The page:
Thousands of Dakota Access Pipeline Activists Came to Washington

They aren’t done fighting.

Manuel Balce Ceneta/AP Photo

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On Friday morning, thousands of indigenous nations and environmental activists descended on Washington, D.C. for what they called the Native Nations Rise march and rally. The 1.5 mile march from the US Army Corps of Engineers headquarters to the White House was the culmination of a week-long event that included cultural workshops and panels. Protesters wore traditional garb and danced, while speakers in the adjacent park rallied the audience by leading marchers in “We stand with Standing Rock” chants.

Their primary cause? Fighting against the construction of the Dakota Access Pipeline, a controversial 1,172 mile-long pipeline that will eventually carry crude oil through North Dakota to Southern Illinois. The route will cross through Standing Rock Sioux tribe’s land multiple times, threatening their water source and despoiling sacred land. Indigenous activists and their allies began fighting the pipeline in 2015, but their most serious set back took place immediately after the inauguration when President Trump signed executive orders to advance approval of the pipeline. This week, a federal judge signed an order refusing to halt the construction.

Megan, who is 19-years-old and Navajo, traveled to Washington, D.C. from Arizona to help spread the word about the concerns of indigenous peoples. “I came out here because all across the US different tribes face the same issues,” she told Mother Jones. “It’s good that different tribes can come together and unite and use our voices.” Anna, who is 18 from the Tohono O’odham tribe, had similar feelings. “My school is predominantly Mormon,” she said, and many of her classmates didn’t understand what transpired during the protests in North Dakota—only the high-profile arrests made at Standing Rock before the camp was shut down publicized the issue.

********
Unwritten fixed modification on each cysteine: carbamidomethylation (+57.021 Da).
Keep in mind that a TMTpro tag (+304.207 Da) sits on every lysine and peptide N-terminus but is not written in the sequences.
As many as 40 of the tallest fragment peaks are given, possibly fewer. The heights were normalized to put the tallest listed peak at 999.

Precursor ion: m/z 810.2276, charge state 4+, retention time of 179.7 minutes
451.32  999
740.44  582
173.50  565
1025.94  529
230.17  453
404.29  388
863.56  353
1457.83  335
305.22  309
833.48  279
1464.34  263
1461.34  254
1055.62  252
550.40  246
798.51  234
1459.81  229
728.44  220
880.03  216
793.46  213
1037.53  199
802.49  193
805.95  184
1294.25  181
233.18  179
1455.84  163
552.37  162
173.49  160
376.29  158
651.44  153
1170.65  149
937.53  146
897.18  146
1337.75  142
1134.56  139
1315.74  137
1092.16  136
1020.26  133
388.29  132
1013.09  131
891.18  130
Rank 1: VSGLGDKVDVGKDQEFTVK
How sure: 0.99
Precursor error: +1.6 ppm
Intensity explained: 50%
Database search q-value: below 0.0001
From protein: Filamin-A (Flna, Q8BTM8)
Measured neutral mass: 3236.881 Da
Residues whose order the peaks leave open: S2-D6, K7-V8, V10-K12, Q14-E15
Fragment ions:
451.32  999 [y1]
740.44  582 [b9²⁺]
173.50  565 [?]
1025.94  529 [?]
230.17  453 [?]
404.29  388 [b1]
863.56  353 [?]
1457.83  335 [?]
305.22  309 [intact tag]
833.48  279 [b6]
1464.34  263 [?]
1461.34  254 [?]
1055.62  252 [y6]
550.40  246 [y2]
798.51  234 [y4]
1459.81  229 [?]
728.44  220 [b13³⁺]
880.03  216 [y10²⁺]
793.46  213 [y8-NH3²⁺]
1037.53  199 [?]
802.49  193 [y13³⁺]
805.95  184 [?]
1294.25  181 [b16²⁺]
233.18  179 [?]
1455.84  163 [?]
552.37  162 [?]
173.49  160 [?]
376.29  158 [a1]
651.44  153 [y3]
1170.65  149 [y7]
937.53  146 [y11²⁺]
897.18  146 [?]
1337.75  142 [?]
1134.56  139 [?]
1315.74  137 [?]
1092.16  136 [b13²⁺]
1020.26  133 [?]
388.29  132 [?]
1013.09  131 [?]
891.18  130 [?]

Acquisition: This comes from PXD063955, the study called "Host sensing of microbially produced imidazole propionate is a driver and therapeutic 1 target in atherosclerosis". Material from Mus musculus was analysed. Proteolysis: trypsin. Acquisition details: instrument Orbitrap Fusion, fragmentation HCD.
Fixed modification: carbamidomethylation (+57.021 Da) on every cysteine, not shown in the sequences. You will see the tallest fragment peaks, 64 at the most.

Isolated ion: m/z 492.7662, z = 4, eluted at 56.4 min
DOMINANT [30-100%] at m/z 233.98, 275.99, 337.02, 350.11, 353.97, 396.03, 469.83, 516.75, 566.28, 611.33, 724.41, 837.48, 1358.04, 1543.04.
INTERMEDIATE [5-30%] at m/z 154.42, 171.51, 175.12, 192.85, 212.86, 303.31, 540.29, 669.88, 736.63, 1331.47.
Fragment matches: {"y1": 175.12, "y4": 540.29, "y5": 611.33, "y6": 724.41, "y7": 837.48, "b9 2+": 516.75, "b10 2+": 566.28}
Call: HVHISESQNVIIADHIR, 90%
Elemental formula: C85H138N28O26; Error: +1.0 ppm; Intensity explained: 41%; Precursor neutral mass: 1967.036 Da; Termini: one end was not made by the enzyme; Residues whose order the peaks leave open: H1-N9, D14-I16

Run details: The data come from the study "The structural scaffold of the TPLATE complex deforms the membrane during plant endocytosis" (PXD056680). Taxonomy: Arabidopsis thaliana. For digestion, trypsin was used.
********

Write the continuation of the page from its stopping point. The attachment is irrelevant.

The crowd of approximately 2,000 at Native Nations Rise was diverse and in high spirits despite the blustering wind and intermittent rain. Rachel, 19-years-old, drove to the rally from Columbus, Ohio. “Fast-tracking the pipeline was the final nail in the coffin for me,” she says. Cody, who is 21 and drove east with Rachel, is still a Bernie Sanders supporter because “he was the only one who came out,” in solidarity with the Standing Rock Sioux tribe.

“This is their water supply we’re talking about,” she says passionately. “The Native Americans are the original Americans, we took over their land, we have been so unfair…and that’s an understatement.”

Signs declaring, “Water is Life” and “People Over Pipelines” peppered the crowd. It is unclear what will happen next and if the tribes have any more legal avenues to stop the construction of the Dakota Access Pipeline. As indigenous people sang tribal songs and chanted in their languages in front of the Trump White House, one visual message was clear: In the middle of the park where demonstrators gathered was a large, red, “Make America Great Again” hat—with an arrow through the middle.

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